Also, continuing from Michael's comments there is no need to read the
value of status and use proto_tree_add_uint, since you are not using
status later on. I think that it would be best to change it to:

void dissect_helen(tvbuff_t *tvb, packet_info *pinfo, proto_tree *tree)
{
       [...]
       /* Status: */
       if ((fieldsAvail & 1) != 0) {
               proto_tree_add_item(helen_sub_tree, hf_helen_gpsstatus,
tvb, offset, 1, FALSE);
               offset += 1;
       }
       [...]
}

Also at dissect_helen, I propose to deal with the packet code in the
same way as the gpsstatus. Add an entry for it in the hf[] array,
define an array of value_string with the code names (i.e. End of
Packet, GPS Extension...) and use proto_tree_add_item to add it to the
tree. Apart from all other advantages, you don't need to explicitly
deal with the unknown code strings.

Best regards,

Gerasimos

2010/2/4 Speck Michael EHWG AVL/GAE <[email protected]>:
> Hi Brian,
>
> just had a look on your latest preview.
> There is one more thing you can do to reduce the code size even further:
> as Jakub has already suggested earlier, it is a good idea to use
> value_string struct to map values with strings. In your case it is
> especially true for the GPS status.
>
> There are only a few changes necessary to your code. First define a
> value_string typed constant, then slightly change the status field
> definition in function proto_register_helen() and finally shorten the
> status field dissection in function dissect_helen(). Below is shown how
> these code sections could look like afterwards.
>
>
> static const value_string helen_gps_status[] = {
>        { 0, "Good" },
>        { 1, "No Fix" },
>        { 2, "Bad GPS Read" },
>        { 0, NULL }
> };
>
>
> void proto_register_helen(void) {
> [...]
>        { &hf_helen_gpsstatus,
>                { "GPS Status", "helen.gpsStatus", FT_UINT8, BASE_DEC,
> VALS(helen_gps_status), 0x00,
>                "GPS Status", HFILL}},
> [...]
> }
>
>
> void dissect_helen(tvbuff_t *tvb, packet_info *pinfo, proto_tree *tree)
> {
>        [...]
>        /* Status: */
>        if ((fieldsAvail & 1) != 0) {
>                guint8 status;
>                status = tvb_get_guint8(tvb,offset);
>                proto_tree_add_uint(helen_sub_tree, hf_helen_gpsstatus,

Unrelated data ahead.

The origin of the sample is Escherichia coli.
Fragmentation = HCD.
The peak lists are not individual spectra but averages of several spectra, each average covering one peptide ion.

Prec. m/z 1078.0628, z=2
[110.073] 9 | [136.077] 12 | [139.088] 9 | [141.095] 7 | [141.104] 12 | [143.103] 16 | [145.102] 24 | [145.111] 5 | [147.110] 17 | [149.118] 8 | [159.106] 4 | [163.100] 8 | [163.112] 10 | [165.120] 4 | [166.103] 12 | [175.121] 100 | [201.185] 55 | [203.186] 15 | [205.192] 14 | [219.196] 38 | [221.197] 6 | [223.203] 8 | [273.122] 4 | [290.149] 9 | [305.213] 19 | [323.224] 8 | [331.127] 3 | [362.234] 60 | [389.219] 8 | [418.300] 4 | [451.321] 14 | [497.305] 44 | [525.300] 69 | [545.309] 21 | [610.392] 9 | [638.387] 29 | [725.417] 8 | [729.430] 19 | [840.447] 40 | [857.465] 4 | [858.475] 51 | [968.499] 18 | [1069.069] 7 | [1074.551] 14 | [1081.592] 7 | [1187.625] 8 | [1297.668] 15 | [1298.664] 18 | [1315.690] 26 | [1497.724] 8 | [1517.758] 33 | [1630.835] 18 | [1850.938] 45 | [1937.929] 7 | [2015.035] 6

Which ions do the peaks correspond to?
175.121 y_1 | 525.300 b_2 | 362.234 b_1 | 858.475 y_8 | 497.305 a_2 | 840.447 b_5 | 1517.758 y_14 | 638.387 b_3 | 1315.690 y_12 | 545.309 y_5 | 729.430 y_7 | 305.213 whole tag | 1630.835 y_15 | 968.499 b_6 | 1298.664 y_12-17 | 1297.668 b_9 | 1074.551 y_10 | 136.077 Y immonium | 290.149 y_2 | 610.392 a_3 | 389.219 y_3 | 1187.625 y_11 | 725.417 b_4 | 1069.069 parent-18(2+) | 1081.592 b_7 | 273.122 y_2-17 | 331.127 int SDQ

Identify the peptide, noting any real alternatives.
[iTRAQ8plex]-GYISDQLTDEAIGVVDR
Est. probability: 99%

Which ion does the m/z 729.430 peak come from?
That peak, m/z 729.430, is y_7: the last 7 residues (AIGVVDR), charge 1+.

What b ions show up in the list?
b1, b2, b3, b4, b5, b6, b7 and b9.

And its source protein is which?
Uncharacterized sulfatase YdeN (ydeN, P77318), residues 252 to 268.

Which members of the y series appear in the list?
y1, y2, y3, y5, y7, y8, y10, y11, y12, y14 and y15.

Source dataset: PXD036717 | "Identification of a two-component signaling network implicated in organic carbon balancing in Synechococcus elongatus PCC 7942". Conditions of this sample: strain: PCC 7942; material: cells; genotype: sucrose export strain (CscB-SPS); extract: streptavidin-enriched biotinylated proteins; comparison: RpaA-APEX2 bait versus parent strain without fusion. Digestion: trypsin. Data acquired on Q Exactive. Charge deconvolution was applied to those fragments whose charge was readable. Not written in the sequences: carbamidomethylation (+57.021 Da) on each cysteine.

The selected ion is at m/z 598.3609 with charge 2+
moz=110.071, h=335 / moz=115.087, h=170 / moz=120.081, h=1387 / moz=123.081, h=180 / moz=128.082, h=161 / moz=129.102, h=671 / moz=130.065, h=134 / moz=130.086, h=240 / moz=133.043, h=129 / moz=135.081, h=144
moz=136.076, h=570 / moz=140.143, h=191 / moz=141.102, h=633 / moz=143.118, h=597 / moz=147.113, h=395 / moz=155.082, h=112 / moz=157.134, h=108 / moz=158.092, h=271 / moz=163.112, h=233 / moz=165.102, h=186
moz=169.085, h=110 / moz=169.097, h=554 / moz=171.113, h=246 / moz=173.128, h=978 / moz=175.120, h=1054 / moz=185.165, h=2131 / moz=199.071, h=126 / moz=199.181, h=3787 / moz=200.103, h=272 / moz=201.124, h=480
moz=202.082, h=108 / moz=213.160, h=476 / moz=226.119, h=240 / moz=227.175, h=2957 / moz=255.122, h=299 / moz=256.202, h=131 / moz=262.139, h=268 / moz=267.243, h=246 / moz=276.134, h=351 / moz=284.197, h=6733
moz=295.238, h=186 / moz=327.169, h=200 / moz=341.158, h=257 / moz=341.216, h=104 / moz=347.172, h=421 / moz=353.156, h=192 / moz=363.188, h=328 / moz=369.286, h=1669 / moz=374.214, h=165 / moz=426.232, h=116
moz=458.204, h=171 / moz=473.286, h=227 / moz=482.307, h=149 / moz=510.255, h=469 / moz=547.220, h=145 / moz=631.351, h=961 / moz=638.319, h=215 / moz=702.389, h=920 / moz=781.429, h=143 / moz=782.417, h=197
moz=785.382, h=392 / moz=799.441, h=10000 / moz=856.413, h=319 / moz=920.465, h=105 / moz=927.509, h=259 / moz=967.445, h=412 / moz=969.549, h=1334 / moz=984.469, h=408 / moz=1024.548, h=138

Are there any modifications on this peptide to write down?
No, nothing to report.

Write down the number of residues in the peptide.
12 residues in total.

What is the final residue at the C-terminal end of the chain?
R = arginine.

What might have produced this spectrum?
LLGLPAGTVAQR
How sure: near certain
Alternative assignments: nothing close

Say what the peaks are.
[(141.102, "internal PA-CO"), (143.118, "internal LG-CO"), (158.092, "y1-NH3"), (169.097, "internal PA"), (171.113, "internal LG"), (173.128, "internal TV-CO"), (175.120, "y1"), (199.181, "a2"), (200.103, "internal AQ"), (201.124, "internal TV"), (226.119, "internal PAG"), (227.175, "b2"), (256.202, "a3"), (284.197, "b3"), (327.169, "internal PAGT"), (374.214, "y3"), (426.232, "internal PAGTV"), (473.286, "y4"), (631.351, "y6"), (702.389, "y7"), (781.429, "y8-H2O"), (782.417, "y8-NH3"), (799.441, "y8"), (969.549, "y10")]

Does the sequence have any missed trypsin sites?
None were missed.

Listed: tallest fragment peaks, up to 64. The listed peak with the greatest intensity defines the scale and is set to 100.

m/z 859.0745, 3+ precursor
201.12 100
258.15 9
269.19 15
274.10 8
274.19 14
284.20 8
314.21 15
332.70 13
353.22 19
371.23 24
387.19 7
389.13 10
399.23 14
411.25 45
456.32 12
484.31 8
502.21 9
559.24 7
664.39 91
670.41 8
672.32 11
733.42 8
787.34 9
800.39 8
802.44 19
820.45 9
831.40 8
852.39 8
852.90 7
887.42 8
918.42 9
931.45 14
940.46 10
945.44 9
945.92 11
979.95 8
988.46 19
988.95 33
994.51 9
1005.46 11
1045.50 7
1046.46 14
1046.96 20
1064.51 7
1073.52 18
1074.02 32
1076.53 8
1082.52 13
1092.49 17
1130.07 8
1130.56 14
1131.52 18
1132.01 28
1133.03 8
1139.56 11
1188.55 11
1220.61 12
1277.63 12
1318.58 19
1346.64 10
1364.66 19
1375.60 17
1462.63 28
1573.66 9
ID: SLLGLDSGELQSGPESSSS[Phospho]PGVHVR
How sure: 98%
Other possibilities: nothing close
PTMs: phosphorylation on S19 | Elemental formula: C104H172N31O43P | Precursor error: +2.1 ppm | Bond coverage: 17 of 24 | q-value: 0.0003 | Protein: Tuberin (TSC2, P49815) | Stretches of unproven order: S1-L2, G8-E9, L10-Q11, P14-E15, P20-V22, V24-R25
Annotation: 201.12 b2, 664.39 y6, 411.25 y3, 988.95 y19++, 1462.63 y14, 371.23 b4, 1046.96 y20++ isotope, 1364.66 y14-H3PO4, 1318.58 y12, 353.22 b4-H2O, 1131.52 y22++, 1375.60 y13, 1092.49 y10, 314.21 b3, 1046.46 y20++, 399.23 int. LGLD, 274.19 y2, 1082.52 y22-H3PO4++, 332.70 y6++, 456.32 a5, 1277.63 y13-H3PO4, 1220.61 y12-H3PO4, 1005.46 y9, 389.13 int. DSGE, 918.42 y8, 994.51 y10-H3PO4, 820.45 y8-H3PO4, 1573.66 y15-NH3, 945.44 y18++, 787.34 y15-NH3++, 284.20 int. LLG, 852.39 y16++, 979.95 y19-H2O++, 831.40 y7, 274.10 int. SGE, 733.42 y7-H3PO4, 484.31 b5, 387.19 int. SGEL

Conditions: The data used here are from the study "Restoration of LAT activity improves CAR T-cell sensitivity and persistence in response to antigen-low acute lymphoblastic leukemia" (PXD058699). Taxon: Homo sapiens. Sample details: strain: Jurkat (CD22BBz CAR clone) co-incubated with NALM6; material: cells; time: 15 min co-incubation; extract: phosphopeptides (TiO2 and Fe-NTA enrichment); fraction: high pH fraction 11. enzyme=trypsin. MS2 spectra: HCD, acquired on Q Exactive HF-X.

> tvb, offset, 1, status);
>                offset += 1;
>        }
>        [...]
> }
>
>
>
> Cheers
> Mike
>
>
>
>
> -----Original Message-----
> From: [email protected]
> [mailto:[email protected]] On Behalf Of Brian Oleksa
> Sent: Mittwoch, 3. Februar 2010 21:21
> To: Developer support list for Wireshark
> Subject: Re: [Wireshark-dev] preliminary code submission
>
> Jakub
>
> Yes...you are right. I am not using alot of those variables. I was
> mislead by what I was doing before I started to use the built in
> routines. :-)
>
> My code base keeps getting smaller and smaller. I do understand that
> code quality / readability is a key factor in this industry. I still
> need to fix my IDE to get the correct formatting.
>
> Perhaps once last quick look..?? Attached is the updated file.
>
> Thanks again for the great feedback..!!
>
> Brian
>
>
>
>
>
> Jakub Zawadzki wrote:
>> Hi,
>>
>> On Wed, Feb 03, 2010 at 01:05:32PM -0500, Brian Oleksa wrote:
>>
>>> Jakub
>>>
>>> Thanks for this feedback. It is always good to have an extra set of
>>> eyes :-)
>>>
>>
>> You missunderstood my comment about check_col()
>>
>> instead of:
>>     if (check_col(pinfo->cinfo, COL_PROTOCOL))
>>         col_set_str(pinfo->cinfo, COL_PROTOCOL, PROTO_TAG_HELEN);
>
>>
>>     if (check_col(pinfo->cinfo, COL_INFO))
>>         col_clear(pinfo->cinfo, COL_INFO);
>>
>> Just write:
>>       col_set_str(pinfo->cinfo, COL_PROTOCOL, PROTO_TAG_HELEN);
>
>>         col_clear(pinfo->cinfo, COL_INFO);
>>
>>
>>> gfloat latitude;
>>> latitude = tvb_get_ntohieee_float(tvb,offset);
>>>
>>> Why do you think this variable is not being used..??
>>>
>>
>> Well because it's not used :) What is used for?
>>
>> And one more thing...
>>
>> You declare: ett_helen_ipv6, ett_helen_nos, ...
>> I believe you need only ett_helen from ett_*
>>
>> Cheers.
>>